Nurses’ and midwives’ critical role to the provision of health services in the Seychelles strongly articulated at the launching of the “Year of the Nurse and Midwife”
Seychelles 21 February 2020 - Nurses and midwives are the backbone of every health system. They account for 50% of the global health workforce, their roles diverse from devoting their lives to caring for mothers and children, giving lifesaving immunizations and health advice and looking after all age group including the older people. They are often, the first point of care in the communities. However, the nursing’s contribution to the achievements in health has received limited recognition to date. To honor the critical role nurses and midwives play to achieving universal health coverage (UHC) and the sustainable development goals (SDGs), the World Health Organisation (WHO) has designated 2020 as the “Year of the Nurse and Midwife”.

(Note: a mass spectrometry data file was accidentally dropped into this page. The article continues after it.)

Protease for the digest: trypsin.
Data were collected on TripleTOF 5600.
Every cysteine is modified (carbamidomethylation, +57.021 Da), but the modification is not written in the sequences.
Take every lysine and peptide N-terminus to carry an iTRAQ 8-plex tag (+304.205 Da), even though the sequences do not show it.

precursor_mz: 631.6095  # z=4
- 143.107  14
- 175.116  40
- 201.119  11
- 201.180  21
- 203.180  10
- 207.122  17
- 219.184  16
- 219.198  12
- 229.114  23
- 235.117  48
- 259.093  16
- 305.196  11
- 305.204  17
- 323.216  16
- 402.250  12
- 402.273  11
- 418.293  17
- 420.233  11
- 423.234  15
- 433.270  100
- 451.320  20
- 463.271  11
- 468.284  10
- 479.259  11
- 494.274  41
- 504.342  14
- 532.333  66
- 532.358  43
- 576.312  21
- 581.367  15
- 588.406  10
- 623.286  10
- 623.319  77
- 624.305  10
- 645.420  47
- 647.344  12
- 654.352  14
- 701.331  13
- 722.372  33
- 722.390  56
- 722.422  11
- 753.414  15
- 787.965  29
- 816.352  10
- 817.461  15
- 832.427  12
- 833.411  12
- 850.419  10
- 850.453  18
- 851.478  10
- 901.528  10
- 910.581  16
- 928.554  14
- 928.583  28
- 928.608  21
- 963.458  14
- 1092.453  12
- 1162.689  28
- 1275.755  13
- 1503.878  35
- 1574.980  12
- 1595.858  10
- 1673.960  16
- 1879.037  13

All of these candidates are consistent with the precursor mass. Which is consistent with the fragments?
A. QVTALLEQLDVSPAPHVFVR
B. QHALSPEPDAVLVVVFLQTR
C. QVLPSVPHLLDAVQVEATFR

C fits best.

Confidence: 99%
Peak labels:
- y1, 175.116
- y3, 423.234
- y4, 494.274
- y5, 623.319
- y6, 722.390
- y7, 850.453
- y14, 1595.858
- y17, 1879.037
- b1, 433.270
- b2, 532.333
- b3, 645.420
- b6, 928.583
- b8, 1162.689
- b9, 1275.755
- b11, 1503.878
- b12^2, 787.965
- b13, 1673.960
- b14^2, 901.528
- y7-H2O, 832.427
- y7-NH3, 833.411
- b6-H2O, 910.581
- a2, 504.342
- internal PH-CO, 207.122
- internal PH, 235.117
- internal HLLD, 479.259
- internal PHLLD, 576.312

On Friday 21st February 2020, at the Avani Hotel, Barbarons, Seychelles officially launched its national campaign to celebrate the active role of nurses and midwives in meeting everyday essential health needs of its population. The launching ceremony was graced by the President of the Republic, his Excellency Danny Faure, who also holds the portfolio for Health. It was the Designated Minister Macsuzy Mondon, who is also the Patron for the Nurses Association of the Republic of Seychelles (NARS) who officially launched the campaign, in the presence of the newly appointed Secretary of State for Health Mrs. Marie-Pierre Lloyd and the WHO Representative for Seychelles Dr. Teniin Gakuruh. This was done in the presence of some 200 nurses and midwives who are currently practicing or retired from the public and private sector.